Marcel Breuer – the last modernist
by NJ McGarrigle
There is an arresting photograph of Marcel Breuer sitting in the upper-floor of the Whitney Museum of American Art in New York. It is 1967, a year after his building has opened and Breuer, dressed in a smart suit, and in an armchair with his back to one of the museum’s signature trapezoid windows, looks as if he is explaining something – perhaps trying to justify something.
From the picture one gets a sense that this was something he had been used to throughout his long career; even here, in his most popular (eventually) and best-known building.
If Breuer was spelling something out, then he didn’t look troubled by it: his body language has vim, even with him slouching slightly to the right in the chair, which was probably to soften his imposing frame. What would have exasperated Breuer though, and is not easily explained away, is that in the 35 years since his death, he is primarily remembered for his furniture designs, while his architectural works have been largely overshadowed. But an impressive and weighty new monograph by Robert McCarter (published by Phaidon Press) should realign Breuer’s position in the canon of modern masters, however.
When he died, Breuer was hailed as “the last modernist”. McCarter bumps him up the VIP list in a club that includes Frank Lloyd Wright, Le Corbusier, and Mies van der Rohe (a place that always had something of a rarefied air).
McCarter calls Breuer “the last of the first moderns and the first of the last moderns” thanks to a career spanning 50 years that saw him criss-crossing many bridges of the so-called International Style, before embarking on his own artistic course in a combination of iconic private houses and public buildings in Europe and the United States.
Breuer was among the first students in the Bauhaus at the birth of modernism and, towards the latter part of his career, he readily swam against the flood of steel and glass that was defining modernism’s dull death.
Once Breuer discovered the malleability of reinforced concrete, a beautiful relationship was formed, with béton brut (raw concrete) being used to memorable effect in the building of the Unesco headquarters in Paris (1952-58), with the collaboration of Pier Luigi Nervi and Bernard Zehrfuss.
Phaidon’s tome covers 100 buildings and 24 furniture designs, and is a joy to spend time over, with its beautiful array of photographs, and McCarter’s exhaustive – but never exhausting – text on the designs (for a useful measuring stick on the depth of detail, here is McCarter on Flainé, a ski resort by Breuer built in the 1960s: “the wood is doussié, similar to teak, imported from Cameroon in French West Africa”).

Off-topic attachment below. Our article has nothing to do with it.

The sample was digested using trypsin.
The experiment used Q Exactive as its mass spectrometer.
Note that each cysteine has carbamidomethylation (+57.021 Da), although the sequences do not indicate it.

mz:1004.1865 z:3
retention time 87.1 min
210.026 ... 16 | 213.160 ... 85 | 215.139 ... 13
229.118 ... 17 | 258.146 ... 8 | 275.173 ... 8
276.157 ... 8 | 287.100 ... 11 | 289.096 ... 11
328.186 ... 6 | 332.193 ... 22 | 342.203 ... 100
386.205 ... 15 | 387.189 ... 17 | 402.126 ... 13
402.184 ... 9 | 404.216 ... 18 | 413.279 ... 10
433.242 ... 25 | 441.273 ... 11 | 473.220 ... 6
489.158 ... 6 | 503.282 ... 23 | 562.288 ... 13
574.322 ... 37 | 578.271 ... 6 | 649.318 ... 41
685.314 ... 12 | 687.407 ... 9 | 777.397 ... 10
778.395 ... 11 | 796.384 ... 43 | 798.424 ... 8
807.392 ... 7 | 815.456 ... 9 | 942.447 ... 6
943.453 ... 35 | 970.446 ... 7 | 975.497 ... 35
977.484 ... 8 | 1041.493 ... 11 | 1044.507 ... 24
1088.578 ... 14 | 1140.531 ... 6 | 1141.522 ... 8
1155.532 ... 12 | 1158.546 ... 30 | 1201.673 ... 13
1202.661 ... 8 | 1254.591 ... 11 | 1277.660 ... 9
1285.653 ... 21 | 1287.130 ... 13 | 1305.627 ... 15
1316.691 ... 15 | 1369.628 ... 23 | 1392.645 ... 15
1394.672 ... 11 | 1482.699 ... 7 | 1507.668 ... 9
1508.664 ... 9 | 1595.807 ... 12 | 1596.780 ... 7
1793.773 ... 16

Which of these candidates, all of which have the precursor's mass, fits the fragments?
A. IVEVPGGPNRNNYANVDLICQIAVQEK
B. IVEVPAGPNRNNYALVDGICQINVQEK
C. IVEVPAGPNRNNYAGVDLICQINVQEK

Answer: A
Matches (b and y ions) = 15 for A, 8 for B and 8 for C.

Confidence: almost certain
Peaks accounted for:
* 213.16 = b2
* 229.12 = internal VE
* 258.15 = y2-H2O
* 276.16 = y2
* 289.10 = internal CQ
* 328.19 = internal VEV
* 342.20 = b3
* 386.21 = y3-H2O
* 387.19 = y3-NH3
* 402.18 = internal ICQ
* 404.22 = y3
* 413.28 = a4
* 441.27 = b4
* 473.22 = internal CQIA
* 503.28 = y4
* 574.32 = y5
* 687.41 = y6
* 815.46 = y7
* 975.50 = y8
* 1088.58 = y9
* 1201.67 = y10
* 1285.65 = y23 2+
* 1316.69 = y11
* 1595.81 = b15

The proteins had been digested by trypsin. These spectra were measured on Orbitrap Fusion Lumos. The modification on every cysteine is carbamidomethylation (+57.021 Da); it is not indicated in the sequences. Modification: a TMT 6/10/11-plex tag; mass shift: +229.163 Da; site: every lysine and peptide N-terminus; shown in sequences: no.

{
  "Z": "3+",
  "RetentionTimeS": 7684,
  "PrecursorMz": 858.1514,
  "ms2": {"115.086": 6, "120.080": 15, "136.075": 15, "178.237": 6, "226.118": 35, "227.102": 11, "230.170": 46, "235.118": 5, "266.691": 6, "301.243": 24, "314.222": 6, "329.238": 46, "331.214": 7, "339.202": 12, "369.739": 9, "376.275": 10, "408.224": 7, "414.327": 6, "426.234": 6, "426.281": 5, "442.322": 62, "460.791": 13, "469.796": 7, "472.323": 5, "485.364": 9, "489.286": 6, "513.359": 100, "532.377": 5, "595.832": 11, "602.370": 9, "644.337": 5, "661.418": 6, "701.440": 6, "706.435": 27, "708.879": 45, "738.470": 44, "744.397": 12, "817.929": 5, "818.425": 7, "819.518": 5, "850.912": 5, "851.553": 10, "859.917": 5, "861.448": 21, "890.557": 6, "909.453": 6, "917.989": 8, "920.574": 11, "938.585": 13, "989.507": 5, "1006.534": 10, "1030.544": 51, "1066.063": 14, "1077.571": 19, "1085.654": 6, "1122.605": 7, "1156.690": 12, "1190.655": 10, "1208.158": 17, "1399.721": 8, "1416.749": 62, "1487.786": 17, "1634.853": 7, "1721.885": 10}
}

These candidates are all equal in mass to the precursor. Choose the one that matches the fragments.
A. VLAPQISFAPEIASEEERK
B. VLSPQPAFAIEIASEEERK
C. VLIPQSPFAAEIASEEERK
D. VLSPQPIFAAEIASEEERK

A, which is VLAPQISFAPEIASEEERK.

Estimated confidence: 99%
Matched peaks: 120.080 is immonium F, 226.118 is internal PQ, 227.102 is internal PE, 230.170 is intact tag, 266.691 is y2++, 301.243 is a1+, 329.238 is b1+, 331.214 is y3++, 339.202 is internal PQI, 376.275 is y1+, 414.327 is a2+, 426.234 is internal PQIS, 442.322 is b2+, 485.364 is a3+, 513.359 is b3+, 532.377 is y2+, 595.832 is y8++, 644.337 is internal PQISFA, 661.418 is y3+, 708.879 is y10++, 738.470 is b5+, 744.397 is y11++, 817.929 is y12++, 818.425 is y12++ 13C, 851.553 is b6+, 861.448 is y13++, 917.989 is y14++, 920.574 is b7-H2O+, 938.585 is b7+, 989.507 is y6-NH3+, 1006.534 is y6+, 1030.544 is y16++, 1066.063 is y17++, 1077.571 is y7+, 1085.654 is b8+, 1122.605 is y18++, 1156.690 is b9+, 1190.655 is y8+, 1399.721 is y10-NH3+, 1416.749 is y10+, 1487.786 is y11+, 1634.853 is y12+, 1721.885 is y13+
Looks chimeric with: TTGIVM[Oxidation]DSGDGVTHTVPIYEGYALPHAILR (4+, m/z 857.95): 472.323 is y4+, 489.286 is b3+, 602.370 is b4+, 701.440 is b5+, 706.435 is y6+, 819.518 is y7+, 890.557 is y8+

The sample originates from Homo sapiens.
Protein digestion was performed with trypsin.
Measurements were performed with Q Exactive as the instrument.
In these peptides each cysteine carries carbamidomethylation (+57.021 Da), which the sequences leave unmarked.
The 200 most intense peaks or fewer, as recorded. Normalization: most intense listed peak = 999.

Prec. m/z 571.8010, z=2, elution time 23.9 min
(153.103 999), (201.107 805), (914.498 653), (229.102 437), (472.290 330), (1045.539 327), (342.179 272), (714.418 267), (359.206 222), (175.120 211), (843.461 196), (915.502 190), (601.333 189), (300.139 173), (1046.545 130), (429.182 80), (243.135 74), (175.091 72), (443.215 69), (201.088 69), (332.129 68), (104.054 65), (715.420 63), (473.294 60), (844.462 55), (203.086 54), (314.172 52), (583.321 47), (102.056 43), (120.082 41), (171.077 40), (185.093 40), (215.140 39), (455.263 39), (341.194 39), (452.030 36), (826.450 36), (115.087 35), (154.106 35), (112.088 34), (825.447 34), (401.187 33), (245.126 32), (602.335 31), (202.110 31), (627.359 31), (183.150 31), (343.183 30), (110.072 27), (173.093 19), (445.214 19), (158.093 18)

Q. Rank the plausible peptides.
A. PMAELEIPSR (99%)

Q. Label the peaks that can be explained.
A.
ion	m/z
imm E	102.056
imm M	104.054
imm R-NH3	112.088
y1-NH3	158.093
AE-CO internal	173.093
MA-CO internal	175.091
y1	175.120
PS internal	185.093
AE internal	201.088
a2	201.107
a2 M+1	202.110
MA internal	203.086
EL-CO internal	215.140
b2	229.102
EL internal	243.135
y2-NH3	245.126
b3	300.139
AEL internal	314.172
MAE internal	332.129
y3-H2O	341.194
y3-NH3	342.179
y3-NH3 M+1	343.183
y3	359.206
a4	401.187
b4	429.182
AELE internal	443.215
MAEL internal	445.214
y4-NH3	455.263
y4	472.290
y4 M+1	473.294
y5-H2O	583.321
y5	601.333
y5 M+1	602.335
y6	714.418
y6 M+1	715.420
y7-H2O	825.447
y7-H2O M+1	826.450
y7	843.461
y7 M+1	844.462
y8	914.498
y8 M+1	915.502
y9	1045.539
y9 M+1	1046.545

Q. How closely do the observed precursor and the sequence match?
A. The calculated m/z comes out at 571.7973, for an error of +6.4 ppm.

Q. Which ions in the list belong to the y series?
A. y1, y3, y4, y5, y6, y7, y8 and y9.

Breuer’s ideas on architecture were made manifest in his practice, not in polemics, so the written documentation McCarter has to work on by his subject is limited. The author does a satisfying excavation job nonetheless, and we learn a little more about what made Breuer tick: he was sceptical of dogma; he was to have been a much-loved teacher; and he managed to both build his commissions and run a successful practice at the same time – a rare feat. (He also employed an unusual number of women in those old-fashioned days).
Before writing this book McCarter was already an admirer of Breuer (as was I), and I’m happily in agreement with him on what he regards as Breuer’s greatest architectural work: St John’s Abbey and University in Minnesota (1953-68). That said, the tone is objective and the author does not spare the critical rod when it is warranted: many of Breuer’s houses went over budget, while some of the large public buildings had serious overheating problems inside, for example.
But, all things considered, it is time to rightfully rank Breuer alongside Mies, Wright and Le Corbusier, and this publication should aid that cause. Many believe his position of architectural greatness would have already been secured but for the remoteness of his best work (that fact that it is sited on the rolling plains of Minnesota means few people get to see St John’s). Breuer’s reticence to pronounce from upon high, or put forward jargonistic soundbites – unlike some others – did not help his case for future recognition either.
If Breuer were alive he would likely have been diffident at the thought of any fuss being made over his legacy. But that would only be true to form. Those who worked with him or knew him well said he was always both self-deprecating and self-effacing. As he once stated in a letter to a friend: “All my life I have been wondering how somebody can be a genius from morning to evening.”
Breuer by Robert McCarter is published by Phaidon Press.
- Article first appeared in the Times Literary Supplement